December 19th, 2011 • 10:24 PM
Helen Keller's Sense of Self

by Meghan Rouillard

At the end of LaRouche’s recent report “The Strategic Situation Now”, he discusses the fact that while knowledge does not come from the senses, they do serve an important provocative function. He refers, perhaps surprisingly in this context , to the case of Helen Keller:

"Since human knowledge, as such, depends upon that link of the physical to the mental life of the human individual, a mental life which is moored in the use of the human brain for the management of the traffic in products of sense-perception, the most significant of the qualitative advances in human behavior must originate in sense-perception as the celebrated case of Helen Keller points our attention."

If anyone has not seen footage of her, I recommend it:

In fact, Keller’s use of her limited sensations is very instructive, and can not only help us reconceptualize our 5 senses, as Keller makes use of them in a seemingly unorthodox way, it also suggests their limits, as the intriguing case of Keller’s intense enjoyment of music suggests, something which is visible to anyone who has seen footage of it. Being a creature who can feel vibrations, it’s hard to conceive of them alone invoking such passion. I happen to be reading a book of hers called "Teacher," which focuses especially on the relationship she had with Anne Sullivan. The preface, written by Nella Brady Henney, recaps the case which Keller herself has discussed as to how she triangulated between the senses she had, and also alludes to this special mystery of what she in fact "heard" when listening to music. I’ll quote a passage here for those less familiar with her case and LaRouche’s reference to her:

" Wrentham, she began “The World I Live In”, taking mischievous delight in answering the pundits who had scolded her for describing what she could not see and for using words having to do with color and sound. She hoped (vainly of course) that this would be the last time she would have to explain that she had built up this part of her world through association and imagination. "All sigh is of the soul." From the back of her own horse the wings of fancy could lift her to the steeds of Apollo. From the flicker of a candle, the warmth of the fire, and the heat of the sun, she could perceive that there were different intensities of light. When her cheeks flushed hot she knew they were red and when the leaves unfolded in the spring she knew they were green. And because she could taste the difference in fruits of the same kind (apples, for instance) and smell the difference in flowers of the same kind (roses, for instance) she could infer that a single color might appear in many different shades. What she "hears" when she listens to music with her hand we cannot know, but she could not make it plainer if she invented words to tell us. She has taken the language as she found it and has never discovered a reason why she should not say "I see" and "I hear" when it is the simplest way to express herself."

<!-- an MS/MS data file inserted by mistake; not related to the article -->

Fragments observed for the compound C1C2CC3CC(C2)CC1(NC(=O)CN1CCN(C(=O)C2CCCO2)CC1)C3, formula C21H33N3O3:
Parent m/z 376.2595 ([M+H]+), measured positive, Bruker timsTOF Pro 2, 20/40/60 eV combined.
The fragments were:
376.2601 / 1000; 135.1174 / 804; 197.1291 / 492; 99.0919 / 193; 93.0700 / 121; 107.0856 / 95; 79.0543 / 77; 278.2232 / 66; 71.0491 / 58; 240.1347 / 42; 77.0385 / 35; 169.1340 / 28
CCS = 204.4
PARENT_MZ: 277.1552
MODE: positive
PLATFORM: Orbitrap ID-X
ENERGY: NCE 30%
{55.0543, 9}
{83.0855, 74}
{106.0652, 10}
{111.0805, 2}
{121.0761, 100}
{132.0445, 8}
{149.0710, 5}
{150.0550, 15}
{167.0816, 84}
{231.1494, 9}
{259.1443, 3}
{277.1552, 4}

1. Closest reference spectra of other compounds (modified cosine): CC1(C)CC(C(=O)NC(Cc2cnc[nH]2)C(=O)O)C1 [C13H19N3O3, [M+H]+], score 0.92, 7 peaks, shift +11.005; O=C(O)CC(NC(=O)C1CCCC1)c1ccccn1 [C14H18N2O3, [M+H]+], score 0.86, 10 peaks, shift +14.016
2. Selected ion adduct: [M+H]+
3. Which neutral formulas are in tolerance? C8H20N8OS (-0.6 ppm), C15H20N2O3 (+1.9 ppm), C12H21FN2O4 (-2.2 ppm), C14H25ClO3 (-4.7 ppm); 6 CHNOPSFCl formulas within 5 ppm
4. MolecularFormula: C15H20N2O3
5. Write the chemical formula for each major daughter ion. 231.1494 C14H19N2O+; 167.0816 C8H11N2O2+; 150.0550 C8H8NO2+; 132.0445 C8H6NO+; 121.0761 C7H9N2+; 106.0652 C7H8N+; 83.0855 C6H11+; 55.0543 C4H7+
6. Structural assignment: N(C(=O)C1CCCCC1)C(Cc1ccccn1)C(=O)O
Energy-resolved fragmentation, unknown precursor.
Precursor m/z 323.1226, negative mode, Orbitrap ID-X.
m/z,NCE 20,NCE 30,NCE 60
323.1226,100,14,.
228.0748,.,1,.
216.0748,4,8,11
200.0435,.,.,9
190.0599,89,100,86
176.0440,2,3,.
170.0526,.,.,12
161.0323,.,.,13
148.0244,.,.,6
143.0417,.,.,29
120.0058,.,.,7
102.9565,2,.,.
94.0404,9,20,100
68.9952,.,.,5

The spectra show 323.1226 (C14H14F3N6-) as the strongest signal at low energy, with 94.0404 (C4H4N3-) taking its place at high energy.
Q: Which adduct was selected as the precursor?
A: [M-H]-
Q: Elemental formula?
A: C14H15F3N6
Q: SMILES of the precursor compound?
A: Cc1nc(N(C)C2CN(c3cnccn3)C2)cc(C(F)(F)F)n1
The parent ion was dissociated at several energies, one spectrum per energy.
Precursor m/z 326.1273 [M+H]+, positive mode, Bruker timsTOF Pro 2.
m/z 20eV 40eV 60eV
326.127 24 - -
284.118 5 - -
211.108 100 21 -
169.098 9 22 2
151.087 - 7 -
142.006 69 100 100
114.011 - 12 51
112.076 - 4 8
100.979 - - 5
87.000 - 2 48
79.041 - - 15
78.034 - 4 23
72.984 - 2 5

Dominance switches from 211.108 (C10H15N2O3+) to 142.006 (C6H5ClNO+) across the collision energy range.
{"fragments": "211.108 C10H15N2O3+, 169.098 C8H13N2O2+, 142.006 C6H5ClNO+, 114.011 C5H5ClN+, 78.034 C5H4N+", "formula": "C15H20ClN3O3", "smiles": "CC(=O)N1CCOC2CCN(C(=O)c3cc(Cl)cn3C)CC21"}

It’s as though Keller creates entirely new sensations which subsume the two senses she is trying to bridge--is this not a case of metaphor? In the subsequent passage of LaRouche’s report he refers to the “recognition of the evidence of the system of the phenomena of what might be fairly identified as the “electro-chemical” domain.” Could such a broadly defined sensation explain how Keller experiences music? Or perhaps it’s something else altogether. We also published a report on the “Extended Sensorium” last year which people can peruse to further explore these questions of mind, sense perception, as well as the case of Helen Keller.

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The Basement Project began in 2006 as a core team of individuals tasked with the study of Kepler's New Astronomy, laying the scientific foundations for an expanded study of the LaRouche-Riemann Science of Physical Economics. Now, that team has expanded both in number, and in areas of research, probing various elements and aspects of the Science of Physical Economy, and delivering in depth reports, videos, and writings for the shaping of economic policy.